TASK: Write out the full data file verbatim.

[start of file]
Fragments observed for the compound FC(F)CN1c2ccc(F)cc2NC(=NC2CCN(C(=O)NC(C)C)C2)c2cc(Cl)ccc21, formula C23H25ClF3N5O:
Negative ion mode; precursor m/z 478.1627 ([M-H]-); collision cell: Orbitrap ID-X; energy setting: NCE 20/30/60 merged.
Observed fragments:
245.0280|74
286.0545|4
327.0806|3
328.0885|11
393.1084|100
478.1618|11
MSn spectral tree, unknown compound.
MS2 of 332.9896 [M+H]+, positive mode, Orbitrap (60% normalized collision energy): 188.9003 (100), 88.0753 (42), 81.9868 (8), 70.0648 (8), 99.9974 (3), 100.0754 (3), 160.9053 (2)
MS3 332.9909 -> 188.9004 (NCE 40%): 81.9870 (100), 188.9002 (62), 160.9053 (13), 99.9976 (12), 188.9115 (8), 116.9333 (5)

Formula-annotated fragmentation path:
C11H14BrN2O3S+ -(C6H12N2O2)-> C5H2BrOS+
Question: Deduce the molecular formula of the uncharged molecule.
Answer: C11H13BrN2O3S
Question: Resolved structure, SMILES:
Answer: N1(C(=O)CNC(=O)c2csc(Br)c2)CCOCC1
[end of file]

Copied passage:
Fragments observed for the compound FC(F)CN1c2ccc(F)cc2NC(=NC2CCN(C(=O)NC(C)C)C2)c2cc(Cl)ccc21, formula C23H25ClF3N5O:
Negative ion mode; precursor m/z 478.1627 ([M-H]-); collision cell: Orbitrap ID-X; energy setting: NCE 20/30/60 merged.
Observed fragments:
245.0280|74
286.0545|4
327.0806|3
328.0885|11
393.1084|100
478.1618|11
MSn spectral tree, unknown compound.
MS2 of 332.9896 [M+H]+, positive mode, Orbitrap (60% normalized collision energy): 188.9003 (100), 88.0753 (42), 81.9868 (8), 70.0648 (8), 99.9974 (3), 100.0754 (3), 160.9053 (2)
MS3 332.9909 -> 188.9004 (NCE 40%): 81.9870 (100), 188.9002 (62), 160.9053 (13), 99.9976 (12), 188.9115 (8), 116.9333 (5)

Formula-annotated fragmentation path:
C11H14BrN2O3S+ -(C6H12N2O2)-> C5H2BrOS+
Question: Deduce the molecular formula of the uncharged molecule.
Answer: C11H13BrN2O3S
Question: Resolved structure, SMILES:
Answer: N1(C(=O)CNC(=O)c2csc(Br)c2)CCOCC1